So yes, Mr. Carnegie, having access to institutions of knowledge and culture not only brings value into our own lives, it also strengthens the social fabric of our communities. But today we need to do more than just create access. Our aspirations for our education system have increased dramatically over the past four decades. We now aspire to achieve quality educational outcomes for every child. We use these words so effortlessly now — every student succeeds — that we can easily underappreciate how ambitious these goals really are. Never before have we challenged educational systems in this way.
We often hear stories like yours and mine, where people of modest means succeed through some combination of family support, intellect, grit, and, often, that special teacher who touched their lives. But we should not let our personal accounts blind us to the great tragedy of the countless numbers of children who continue to be denied opportunity for a better life by virtue of the community they may have been born into or their family life circumstances. We must expect more from our education systems.
In order to achieve the ambitious goals that we now hold, to educate every child well, we need to work in very different ways. This may well sound strange to you, Mr. Carnegie, as Frederick Taylor was a contemporary of yours and greatly influenced the evolution of the industrial workplace, including your steel mills. As significant as his ideas were in fueling the industrial revolution, the seeds of great human debasement were also embedded within them. Taylor assumed that he knew best how to organize work, and that laborers should simply follow his directions. Workers were, in essence, replaceable parts. He wanted their labor, not their minds; nor did he attend much to their dignity as human persons. It took W. Edwards Deming, some forty years later, to challenge this thinking. Deming argued that if all you ask of your workers is their labor, your organization is throwing away 90 percent of its social intelligence for problem solving. Deming’s insights are especially important now, as the educative tasks in our schools and colleges have become more complex, and the organization necessary to carry out this work more complex as well. To reach a new effectiveness frontier requires a social organization well beyond the mechanical formulations of an earlier era. Moreover, we live in a time of extraordinary, sustained, and rapid change. Our educational institutions not only need to get better, they need to learn how to continue to get better, as our society will continue to demand even more changes over the years ahead.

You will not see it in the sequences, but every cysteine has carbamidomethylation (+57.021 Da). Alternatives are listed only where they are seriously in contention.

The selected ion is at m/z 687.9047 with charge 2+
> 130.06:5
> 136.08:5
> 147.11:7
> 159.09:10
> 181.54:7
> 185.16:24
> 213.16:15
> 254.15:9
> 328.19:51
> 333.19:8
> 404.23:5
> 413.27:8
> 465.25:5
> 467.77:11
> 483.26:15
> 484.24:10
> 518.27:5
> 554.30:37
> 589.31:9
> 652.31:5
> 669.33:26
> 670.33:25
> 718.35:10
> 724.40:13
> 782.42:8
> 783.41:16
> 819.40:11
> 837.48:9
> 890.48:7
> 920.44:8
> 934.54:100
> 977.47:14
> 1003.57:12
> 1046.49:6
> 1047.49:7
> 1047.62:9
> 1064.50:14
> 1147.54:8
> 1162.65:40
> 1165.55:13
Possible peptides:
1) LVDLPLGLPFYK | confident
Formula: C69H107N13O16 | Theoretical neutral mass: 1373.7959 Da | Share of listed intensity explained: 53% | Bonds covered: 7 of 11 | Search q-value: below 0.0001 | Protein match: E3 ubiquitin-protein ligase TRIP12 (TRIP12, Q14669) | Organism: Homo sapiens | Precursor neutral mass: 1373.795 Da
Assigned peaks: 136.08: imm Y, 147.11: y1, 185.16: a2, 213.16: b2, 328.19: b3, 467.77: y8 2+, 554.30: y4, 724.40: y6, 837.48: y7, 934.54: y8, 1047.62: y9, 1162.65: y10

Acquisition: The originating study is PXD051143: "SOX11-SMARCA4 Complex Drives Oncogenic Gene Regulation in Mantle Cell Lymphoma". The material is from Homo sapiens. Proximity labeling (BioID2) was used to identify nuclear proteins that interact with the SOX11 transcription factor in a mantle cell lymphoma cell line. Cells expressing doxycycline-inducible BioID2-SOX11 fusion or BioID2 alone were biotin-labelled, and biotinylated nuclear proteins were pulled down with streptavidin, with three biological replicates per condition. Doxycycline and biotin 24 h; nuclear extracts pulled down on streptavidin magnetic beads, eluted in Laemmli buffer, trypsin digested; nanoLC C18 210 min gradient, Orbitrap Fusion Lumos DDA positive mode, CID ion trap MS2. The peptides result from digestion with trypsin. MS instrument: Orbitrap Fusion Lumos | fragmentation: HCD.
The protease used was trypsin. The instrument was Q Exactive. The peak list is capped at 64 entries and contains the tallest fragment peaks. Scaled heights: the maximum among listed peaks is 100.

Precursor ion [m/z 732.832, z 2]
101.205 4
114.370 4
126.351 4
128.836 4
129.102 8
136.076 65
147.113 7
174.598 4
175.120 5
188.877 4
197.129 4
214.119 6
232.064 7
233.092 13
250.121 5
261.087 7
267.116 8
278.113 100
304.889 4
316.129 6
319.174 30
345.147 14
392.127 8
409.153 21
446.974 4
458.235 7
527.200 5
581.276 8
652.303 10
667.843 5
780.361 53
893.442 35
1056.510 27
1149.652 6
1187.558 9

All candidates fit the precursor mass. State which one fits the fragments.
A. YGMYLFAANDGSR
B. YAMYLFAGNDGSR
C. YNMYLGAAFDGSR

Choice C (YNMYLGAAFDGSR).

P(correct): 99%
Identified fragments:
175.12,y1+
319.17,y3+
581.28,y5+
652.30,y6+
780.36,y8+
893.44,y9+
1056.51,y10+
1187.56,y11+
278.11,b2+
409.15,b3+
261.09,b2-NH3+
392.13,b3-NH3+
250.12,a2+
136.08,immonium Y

Education today is a vast institutional enterprise involving millions of educators and over 100,000 different contexts in which students regularly interact with teachers around subject matter. Making every one of those contexts work every day for every teacher and child is a daunting task. Moreover, there is no simple “new idea” waiting in the wings to solve this problem. The solution won’t be found in just adopting some new curriculum, or adding another program or some new web-based apps, regardless of how promising any of these might be. In truth, these are all just parts, albeit potentially valuable parts, but their power remains inert unless we focus on how these various parts become more productively integrated into the fabric of our educational organizations. In short, we confront a systems improvement problem. How can we get our educational institutions to work better and more reliably every day for every child in every context in which students are educated? There is no deus ex machina to save us. Rather, we need to roll up our sleeves and take up the sustained and sometimes tedious tasks of continuously improving how our educational institutions can create more value reliably for all who walk through their doors every day.
Today we confront a growing chasm between rising aspirations as to what we want from our schools, and what they can routinely accomplish. Realistically, we have no strategy to achieve our rising aspirations, whether it be all children reading by grade 3, all children career and college ready by the end of high school, or all new teachers succeeding in educating their students.